My cousin Justin Cruz always has the worst luck. He grew out of trick-or-treating in the most painful way possible—in a tight spandex costume at the age of 14.
“I was dressed up as Bumblebee from Transformers, and like the lowest point of the night was when I see a kid right in front of me,” said Justin. “He’s about 4 and he is wearing the same costume as me. I was like, ‘Dang. I’m wearing a youth extra large right now.’ It was the last time I ever went trick-or-treating,”
While Justin found out the hard way that he was too old for trick-or-treating, it’s not always that clear. So, a few weeks ago I decided to go out on the streets of my hometown of Benicia, California with a microphone instead of a costume. I wanted to find out just how old is too old.
I went to my next door neighbor’s house and knocked on the door, just to see how she’d react to a 17-year-old standing outside her door, yelling, “Trick-or-treat!”
She swung open the door, rolled her eyes, and called out, “Oh, yeah, right!”
I’ve known my neighbor Madonna Mone my entire life. Her son and I grew up trick-or-treating together. I asked her, “Do you ever look at someone and think, ‘You’re too old to be trick-or-treating?’”
“Well, it kind of depends,” she said. “It’s when they come, they’re 16-year-olds, and they don’t really want to be there and they just want your candy. Then it’s not cool.”
“Have you ever rejected someone because of their age for giving them candy,” I asked, “or is it just like you’ll give everyone candy regardless?”
“I’ll give everybody candy. It doesn’t mean I won’t give them crap as well.”
And by “crap,” Madonna meant that if you’re not in a costume, you’re getting a dirty look. It’s not just adults who give teenagers a hard time for trick-or-treating. Fifteen-year-old Nila Venkat said sometimes it’s our own peers.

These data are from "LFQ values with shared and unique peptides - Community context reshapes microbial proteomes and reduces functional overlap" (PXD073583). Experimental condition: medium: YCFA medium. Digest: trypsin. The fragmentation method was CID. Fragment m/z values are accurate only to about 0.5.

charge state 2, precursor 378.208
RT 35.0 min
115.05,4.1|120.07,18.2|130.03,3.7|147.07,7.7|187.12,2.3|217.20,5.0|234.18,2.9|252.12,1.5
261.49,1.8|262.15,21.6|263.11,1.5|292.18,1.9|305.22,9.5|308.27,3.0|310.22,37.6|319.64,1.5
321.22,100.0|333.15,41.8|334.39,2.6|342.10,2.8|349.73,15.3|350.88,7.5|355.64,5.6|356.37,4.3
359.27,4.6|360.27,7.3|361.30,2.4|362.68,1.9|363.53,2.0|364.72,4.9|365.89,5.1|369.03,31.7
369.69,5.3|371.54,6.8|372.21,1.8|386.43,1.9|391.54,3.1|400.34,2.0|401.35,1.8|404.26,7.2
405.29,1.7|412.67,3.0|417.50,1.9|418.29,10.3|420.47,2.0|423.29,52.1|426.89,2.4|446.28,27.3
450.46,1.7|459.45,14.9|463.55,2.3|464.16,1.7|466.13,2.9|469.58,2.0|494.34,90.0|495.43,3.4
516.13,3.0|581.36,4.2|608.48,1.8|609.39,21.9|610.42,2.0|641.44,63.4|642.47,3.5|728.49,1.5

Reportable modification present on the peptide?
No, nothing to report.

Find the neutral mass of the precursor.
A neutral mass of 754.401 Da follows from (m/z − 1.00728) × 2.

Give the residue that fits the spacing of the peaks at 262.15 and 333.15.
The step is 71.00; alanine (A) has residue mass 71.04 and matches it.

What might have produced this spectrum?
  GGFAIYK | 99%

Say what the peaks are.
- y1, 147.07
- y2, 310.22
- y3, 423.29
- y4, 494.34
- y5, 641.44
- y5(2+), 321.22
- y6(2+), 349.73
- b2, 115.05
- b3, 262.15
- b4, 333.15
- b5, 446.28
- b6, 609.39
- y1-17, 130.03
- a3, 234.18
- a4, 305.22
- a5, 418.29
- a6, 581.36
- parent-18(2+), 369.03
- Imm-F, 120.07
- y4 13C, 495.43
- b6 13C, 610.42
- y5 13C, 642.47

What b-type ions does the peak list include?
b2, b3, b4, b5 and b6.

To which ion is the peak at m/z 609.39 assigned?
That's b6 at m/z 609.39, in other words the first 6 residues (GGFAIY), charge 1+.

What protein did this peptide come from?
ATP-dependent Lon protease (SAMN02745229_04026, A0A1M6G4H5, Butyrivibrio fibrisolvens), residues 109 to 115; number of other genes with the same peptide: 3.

“When I was like 12,” said Venkat, “basically what happened was a bunch of eighth graders came up to me and my friends and said, ‘Oh wow you guys still trick-or-treat? That’s such a little kid thing to do, you guys should go to the parties and stuff.’”
It was the last time Nila went trick-or-treating.
For me, I stopped in high school. I was a ghost, you know, sheet over my head. Very unoriginal, but I still looked forward to trick-or-treating. Or at least until my teacher assigned an essay for homework on the night of Halloween. I was so bummed. It was like my childhood was coming to an unexpected end.
“I know that I trick-or-treat out of the spirits of still being a kid,” said Cassandra Gutierrez. At 19-years-old, she does more tricking than treating. She still dresses up, but only hits the houses with candy bowls outside.
“It’s not something like, oh, I don’t want to go into adulthood. I think what it is, is not growing up all the way—still having child elements to your life,” said Gutierrez.
Halloween used to be a chance for me to hang out with my mom and make costumes together. One year she stayed up late the night before Halloween to help me paint red stripes on a white shirt so I could be Waldo from Where’s Waldo. Yeah, I miss that, but I am too old.
Now I can look forward to one day having my own kid and taking them trick-or-treating or helping them out with their costume. Halloween doesn’t end, it just changes.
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